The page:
March 17, 2014
Entitled “The Government Debt Iceberg,” the latest report from The Institute of Economic Affairs (IEA) in London was meant primarily for British eyes, but there’s enough in there to concern Americans worried about how the United States will make good on its promises. Researched and written by Jagadeesh Gokhale, a senior fellow at the Cato Institute, the report claims that the problem facing both the U.K. and the United States is the same: making promises without making provisions to fulfill them.
If a private business made a promise to a customer to be fulfilled over time, it would book that promise as a liability and make present plans to fulfill it. Not so the government. Gokhale says that governments use “backward-looking” financials — measuring only what has already been spent in the past — with little if any regard for, and certainly no strategy to pay for, promises made to be fulfilled in the future.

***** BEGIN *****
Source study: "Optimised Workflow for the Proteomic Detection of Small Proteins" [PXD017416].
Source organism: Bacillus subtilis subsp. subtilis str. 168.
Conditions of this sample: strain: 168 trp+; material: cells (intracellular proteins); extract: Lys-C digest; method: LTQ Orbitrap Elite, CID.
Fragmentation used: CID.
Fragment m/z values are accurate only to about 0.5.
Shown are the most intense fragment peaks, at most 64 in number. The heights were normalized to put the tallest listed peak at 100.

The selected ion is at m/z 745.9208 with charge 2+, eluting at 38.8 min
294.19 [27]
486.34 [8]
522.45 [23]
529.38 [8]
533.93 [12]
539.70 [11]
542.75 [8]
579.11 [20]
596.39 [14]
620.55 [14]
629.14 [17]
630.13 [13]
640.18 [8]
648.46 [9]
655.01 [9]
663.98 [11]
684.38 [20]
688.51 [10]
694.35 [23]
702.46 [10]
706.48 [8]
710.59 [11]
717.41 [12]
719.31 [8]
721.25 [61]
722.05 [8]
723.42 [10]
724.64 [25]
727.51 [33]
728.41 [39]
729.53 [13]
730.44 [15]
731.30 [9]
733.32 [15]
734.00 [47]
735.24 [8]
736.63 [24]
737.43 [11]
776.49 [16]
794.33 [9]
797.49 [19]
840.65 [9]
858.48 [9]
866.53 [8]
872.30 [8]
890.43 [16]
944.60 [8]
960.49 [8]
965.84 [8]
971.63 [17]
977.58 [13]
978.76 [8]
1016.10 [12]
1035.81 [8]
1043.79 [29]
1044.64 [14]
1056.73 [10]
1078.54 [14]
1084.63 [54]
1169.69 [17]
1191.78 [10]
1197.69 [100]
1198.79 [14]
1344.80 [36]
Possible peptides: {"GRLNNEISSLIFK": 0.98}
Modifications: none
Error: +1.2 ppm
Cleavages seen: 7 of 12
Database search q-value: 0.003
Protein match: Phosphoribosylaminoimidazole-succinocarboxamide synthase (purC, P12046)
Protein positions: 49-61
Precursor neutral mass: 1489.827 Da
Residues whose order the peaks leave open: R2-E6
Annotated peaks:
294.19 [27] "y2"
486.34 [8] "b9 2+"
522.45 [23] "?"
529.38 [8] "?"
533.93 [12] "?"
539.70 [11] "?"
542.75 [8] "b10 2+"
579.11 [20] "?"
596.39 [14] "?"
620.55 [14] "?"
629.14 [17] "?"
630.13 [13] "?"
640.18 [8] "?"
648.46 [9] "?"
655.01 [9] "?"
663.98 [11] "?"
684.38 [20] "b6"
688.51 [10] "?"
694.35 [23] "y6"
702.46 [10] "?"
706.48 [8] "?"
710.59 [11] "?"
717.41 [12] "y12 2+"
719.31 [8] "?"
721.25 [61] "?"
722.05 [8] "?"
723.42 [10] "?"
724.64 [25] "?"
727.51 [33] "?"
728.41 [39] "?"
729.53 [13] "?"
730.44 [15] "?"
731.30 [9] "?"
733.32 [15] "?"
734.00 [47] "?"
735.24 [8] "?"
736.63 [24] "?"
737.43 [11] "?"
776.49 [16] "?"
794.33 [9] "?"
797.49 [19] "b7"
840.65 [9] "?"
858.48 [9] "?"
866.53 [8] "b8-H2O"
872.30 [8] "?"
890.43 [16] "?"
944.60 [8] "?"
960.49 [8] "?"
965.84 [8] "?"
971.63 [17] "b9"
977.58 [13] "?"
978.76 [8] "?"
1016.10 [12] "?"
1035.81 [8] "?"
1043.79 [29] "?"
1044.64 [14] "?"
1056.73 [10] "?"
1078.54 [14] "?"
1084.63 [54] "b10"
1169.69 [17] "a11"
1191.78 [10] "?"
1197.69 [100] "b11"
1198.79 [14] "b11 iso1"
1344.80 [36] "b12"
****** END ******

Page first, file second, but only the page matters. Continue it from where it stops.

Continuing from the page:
At present the U.S. government owes debtors, both private and public, foreign and domestic, more than $17 trillion, an amount about equal to the entire output of the American economy in one year. Put another way, it owes more than four times the total revenues taken in by that government in one year.
But, according to Gokhale, this greatly underestimates the real unfunded liabilities of the government, by a factor of seven. Taking into account future promises, the government’s debt is closer to $120 trillion.
Gokhale put the problem into perspective:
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